American chefs are at the helm of some of Paris’s hippest restaurants, like Daniel Rose of Spring, Kevin O’Donnell of L’Office and Braden Perkins of Verjus. And the city’s collective crush on high-end hamburgers continues: Parisians are paying 29 euros, or just over $36, for the popular burger at Ralph’s, the Hamptons-Wyoming-chic restaurant in the palatial Ralph Lauren store.

The story is full of hopeless clichés and food porn, but worse is the food safety in the accompanying video, with apparently raw beef as hamburgers; I guess it’s OK because it’s grass-fed (note to insufferable foodies – that’s called sarcasm).

Amy’s going to France for research at the end of the month (that’s her, on the right, in France, me on the left). My recollection is she liked her street-food baguettes. The produce and seafood in Brisbane is far superior to Paris. The bloody Marys were better in Manhattan (Kansas).

70 sickened at Paris-area rec center

AFP is reporting that 70 people, including children between 3- and 12-years-oldwere victims of food poisoning Monday in a recreation center in Houilles.

Three children and one adult were transported to the hospital "for observation" and a dozen other victims had to be hospitalized.

Children who do not show symptoms have been returned to their families.

The origin of the food poisoning appeared to be meals delivered by a central kitchen, and tests are underway to identify the causative agent of intoxication.
 

SpaghettiOs with meatballs recalled due to possible under-processing from plant in Paris, Texas

Paris, Texas is a great Wim Wenders movie, but slow, depressing with fabulous music by Ry Cooder, whom I want to get to sing my eulogy.
It’s also not the movie to watch the day of a wedding engagement, like me and my ex did in 1984; does not portend well.

Amy and I drove through Paris, Texas, a couple of years ago, but we didn’t get depressed or divorced (we also didn’t watch the movie).

Campbell Soup Company has it’s own Paris, Texas – a plant that makes SpaghettiOs in Paris, Texas – and their meatballs may not be cooked.

So Campbell’s has recalled:

* “SpaghettiOs” with Meatballs in 14.75-ounce cans;
* “SpaghettiOs” A to Z with Meatballs in 14.75-ounce cans; and
* “SpaghettiOs” Fun Shapes with Meatballs (Cars) in 14.75-ounce cans.

Daughter Sorenne likes the pasta/sugary/salt/sauce thingies like SpaghettiOs, and we had a can of the stuff, although not the meatball one. But with Katie finally completing her epic journey to Manhattan (Kansas), and me making lunch for everyone today, I went with whole-wheat rotini, and a sauce of garlic, onion, red pepper, tomatoes, chicken stock, chili sauce, a bunch of basil from our expanding basil patch and shrimp.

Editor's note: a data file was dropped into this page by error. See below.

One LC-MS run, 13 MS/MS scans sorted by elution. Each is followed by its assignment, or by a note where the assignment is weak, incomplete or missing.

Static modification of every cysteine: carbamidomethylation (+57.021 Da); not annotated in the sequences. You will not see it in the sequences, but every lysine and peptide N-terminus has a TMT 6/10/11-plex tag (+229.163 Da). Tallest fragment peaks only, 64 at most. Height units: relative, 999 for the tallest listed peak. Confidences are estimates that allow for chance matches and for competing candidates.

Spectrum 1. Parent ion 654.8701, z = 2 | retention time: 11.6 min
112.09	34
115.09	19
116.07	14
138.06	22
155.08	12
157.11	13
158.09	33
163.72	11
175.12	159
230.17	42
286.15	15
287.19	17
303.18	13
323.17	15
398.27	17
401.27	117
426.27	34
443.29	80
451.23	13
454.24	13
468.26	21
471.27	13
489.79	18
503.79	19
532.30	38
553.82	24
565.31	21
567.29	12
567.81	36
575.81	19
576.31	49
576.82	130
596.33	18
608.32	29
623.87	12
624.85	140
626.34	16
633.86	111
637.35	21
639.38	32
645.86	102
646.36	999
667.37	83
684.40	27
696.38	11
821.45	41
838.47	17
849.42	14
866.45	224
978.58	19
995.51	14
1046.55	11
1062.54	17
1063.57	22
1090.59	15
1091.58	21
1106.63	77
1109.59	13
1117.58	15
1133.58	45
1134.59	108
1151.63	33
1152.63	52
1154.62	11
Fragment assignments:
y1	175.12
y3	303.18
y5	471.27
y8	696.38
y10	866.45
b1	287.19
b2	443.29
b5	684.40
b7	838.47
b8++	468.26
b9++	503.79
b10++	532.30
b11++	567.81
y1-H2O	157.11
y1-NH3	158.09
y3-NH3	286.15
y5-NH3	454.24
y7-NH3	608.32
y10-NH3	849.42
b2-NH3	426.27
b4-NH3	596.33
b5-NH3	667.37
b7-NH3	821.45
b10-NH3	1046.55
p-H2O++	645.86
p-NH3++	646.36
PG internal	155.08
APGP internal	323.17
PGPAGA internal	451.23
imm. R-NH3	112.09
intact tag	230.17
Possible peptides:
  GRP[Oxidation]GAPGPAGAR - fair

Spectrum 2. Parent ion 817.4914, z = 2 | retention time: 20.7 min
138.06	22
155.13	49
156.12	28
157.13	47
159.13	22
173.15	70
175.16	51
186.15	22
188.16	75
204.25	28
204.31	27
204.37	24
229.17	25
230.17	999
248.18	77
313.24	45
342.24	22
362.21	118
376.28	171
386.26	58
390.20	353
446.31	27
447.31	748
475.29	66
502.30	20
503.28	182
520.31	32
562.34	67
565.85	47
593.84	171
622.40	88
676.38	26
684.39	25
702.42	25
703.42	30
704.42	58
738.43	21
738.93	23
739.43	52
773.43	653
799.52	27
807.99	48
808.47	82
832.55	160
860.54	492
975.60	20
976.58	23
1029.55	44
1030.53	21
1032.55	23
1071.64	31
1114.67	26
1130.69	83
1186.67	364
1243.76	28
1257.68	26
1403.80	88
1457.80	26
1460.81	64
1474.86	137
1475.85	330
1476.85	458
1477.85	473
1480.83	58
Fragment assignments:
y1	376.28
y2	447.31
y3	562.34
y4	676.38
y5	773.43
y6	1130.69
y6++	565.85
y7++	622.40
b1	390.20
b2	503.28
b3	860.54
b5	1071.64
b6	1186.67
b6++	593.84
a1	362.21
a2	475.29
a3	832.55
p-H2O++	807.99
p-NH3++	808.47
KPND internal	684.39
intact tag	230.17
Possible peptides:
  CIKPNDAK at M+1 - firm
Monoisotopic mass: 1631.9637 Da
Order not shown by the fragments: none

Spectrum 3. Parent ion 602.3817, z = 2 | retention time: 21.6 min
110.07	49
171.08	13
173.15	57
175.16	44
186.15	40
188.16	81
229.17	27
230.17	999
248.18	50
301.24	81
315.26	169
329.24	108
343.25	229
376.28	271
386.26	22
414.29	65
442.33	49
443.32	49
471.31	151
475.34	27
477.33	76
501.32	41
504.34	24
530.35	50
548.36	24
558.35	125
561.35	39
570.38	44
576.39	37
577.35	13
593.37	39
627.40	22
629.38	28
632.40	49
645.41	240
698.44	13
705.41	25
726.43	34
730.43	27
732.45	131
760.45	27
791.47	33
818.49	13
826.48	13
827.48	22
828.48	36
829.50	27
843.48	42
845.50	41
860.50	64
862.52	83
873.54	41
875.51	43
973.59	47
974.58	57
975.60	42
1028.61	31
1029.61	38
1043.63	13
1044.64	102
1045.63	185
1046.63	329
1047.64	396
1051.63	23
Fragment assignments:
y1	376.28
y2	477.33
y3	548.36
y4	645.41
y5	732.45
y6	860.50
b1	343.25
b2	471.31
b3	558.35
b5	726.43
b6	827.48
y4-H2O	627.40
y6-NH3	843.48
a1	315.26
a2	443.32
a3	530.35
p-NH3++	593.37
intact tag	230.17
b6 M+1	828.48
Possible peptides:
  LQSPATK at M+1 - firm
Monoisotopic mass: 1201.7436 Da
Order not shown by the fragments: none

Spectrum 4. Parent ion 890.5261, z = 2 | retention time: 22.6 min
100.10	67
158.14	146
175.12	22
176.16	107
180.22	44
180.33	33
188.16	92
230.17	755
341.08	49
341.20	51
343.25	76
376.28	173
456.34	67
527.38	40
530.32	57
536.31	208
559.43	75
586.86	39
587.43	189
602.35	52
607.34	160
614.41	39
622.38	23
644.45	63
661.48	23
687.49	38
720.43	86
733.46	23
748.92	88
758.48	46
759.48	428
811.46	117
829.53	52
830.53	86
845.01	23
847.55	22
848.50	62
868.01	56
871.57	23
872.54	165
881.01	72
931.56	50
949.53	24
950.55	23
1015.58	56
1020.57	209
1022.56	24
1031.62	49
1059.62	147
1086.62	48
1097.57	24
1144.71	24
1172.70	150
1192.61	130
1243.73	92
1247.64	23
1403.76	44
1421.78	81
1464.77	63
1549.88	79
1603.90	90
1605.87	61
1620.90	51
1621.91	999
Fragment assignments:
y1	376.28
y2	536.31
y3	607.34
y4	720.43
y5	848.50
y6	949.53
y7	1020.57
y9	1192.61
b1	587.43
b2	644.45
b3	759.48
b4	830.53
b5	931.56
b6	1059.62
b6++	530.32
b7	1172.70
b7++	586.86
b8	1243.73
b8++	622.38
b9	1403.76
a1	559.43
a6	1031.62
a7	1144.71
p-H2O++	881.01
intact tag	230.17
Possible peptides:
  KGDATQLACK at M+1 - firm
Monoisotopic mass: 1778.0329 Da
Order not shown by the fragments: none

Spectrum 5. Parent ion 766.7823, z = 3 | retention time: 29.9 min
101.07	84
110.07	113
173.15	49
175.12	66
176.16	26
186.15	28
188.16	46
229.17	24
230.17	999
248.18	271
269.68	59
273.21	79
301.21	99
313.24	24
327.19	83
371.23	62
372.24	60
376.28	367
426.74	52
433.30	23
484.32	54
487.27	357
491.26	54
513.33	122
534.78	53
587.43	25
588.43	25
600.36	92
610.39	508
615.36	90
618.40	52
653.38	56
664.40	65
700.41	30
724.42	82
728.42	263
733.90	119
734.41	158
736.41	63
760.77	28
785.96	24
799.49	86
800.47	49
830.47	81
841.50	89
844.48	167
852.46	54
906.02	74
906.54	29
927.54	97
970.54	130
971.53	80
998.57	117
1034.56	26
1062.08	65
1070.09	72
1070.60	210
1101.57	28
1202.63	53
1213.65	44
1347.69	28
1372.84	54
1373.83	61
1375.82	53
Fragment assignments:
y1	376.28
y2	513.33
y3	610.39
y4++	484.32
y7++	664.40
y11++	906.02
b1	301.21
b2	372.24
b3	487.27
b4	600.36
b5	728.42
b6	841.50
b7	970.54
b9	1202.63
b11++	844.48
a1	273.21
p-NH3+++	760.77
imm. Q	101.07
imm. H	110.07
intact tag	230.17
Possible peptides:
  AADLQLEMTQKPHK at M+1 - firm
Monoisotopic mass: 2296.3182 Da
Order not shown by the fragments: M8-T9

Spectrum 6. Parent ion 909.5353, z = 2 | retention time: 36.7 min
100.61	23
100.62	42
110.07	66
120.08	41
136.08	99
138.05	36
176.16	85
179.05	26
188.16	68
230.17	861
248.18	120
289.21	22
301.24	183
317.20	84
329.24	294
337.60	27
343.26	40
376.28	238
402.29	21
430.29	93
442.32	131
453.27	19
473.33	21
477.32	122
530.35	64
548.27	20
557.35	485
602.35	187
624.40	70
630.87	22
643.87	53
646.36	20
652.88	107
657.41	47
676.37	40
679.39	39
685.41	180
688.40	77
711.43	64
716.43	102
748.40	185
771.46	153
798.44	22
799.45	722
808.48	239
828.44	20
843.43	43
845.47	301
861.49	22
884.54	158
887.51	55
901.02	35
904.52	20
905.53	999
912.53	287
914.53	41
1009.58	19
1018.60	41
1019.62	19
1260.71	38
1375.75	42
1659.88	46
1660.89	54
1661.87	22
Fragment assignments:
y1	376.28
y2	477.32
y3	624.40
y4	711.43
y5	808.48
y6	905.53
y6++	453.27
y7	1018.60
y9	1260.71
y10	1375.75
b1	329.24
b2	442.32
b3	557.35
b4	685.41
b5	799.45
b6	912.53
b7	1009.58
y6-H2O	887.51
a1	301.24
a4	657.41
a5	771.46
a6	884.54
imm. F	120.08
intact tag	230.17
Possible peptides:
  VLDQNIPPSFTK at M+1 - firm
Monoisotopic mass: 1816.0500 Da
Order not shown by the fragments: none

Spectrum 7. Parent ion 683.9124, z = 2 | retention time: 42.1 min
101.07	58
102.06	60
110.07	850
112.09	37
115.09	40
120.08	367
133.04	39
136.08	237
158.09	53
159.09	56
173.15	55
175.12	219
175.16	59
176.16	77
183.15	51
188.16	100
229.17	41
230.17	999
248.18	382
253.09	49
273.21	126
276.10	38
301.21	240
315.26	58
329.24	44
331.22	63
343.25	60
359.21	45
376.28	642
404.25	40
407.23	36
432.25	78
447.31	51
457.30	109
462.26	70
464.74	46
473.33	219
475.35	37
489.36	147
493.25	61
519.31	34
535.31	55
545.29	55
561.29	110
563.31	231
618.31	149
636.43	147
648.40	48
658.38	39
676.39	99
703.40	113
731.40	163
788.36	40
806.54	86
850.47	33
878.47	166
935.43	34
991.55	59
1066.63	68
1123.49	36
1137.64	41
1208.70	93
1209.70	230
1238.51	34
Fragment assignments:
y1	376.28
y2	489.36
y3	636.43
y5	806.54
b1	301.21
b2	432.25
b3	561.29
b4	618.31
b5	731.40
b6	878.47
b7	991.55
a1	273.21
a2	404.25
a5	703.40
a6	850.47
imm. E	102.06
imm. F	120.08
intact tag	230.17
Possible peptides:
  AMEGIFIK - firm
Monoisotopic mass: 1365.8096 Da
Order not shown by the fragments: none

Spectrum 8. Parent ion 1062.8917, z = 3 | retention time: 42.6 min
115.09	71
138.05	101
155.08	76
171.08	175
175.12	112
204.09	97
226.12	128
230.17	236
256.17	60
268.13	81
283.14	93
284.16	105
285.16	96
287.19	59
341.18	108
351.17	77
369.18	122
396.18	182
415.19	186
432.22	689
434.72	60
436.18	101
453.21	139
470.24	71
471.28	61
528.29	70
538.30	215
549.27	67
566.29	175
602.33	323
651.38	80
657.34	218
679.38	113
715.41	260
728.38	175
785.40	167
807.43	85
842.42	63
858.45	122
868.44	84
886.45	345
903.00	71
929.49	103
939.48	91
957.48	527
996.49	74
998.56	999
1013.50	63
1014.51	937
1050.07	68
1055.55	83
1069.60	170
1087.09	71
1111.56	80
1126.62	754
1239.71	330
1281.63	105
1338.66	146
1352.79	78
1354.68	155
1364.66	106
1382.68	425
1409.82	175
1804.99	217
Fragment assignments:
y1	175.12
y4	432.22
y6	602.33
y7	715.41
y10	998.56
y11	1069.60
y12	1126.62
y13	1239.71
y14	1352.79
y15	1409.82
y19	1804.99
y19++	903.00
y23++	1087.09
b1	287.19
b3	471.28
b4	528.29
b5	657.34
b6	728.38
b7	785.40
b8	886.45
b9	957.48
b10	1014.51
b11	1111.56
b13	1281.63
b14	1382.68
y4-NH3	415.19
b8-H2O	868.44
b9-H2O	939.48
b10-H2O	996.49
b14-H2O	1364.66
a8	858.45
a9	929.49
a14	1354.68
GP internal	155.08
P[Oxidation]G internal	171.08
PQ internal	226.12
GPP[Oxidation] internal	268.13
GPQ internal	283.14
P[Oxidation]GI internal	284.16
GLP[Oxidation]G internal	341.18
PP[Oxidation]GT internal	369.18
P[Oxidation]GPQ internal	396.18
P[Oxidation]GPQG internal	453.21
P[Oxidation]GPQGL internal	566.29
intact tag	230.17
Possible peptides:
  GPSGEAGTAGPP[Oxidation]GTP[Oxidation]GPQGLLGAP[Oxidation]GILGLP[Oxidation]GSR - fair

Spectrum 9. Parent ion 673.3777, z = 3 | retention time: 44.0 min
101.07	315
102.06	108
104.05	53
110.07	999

The canned stuff can co-exist with the cooked stuff.

There is no information indicating that any under-processed product has reached consumers. In an abundance of caution – favorite new phrase by PRmeisters — the three varieties of “SpaghettiOs” with Meatballs products that may have been under-processed are being retrieved from the marketplace.
 

Food poisoning in Paris – A Brit’s perspective

Halifax, U.K., marketing consultant and Twitter fanatic Rachel McAlley writes in her blog for the Evening Courier that,

I toddled off to Paris for a romantic weekend back in early March and what a culinary mistake that was.

On the very last evening of my trip I started with a fever, then sickness, and didn’t have a clue what was wrong with me until my boyfriend said it was food poisoning.

As it turns out I’ve never really experienced proper food poisoning before, this was a killer. I couldn’t walk, started to hallucinate, was violently sick (and the other end), and to top it all off I kept passing out!

After somehow making it to the airport, I don’t remember getting there, or boarding the plane or the actual flight. I do however remember continually passing out and wanting to curl up on a cold floor to sleep for a very long time.

The next five days are a blur, plenty of doctors, lots of drugs, the loss of 12lbs, no food, more sleep than ever before, and the diagnosis of Campylobacter enteritis. This was the killer!

It’s the middle of April and I feel like I’ve lost a whole month of my life from eating a piece of diseased chicken whilst on the Champs Elysee in glorious Paris. Maybe I’ll have a romantic weekend in Scarborough next time.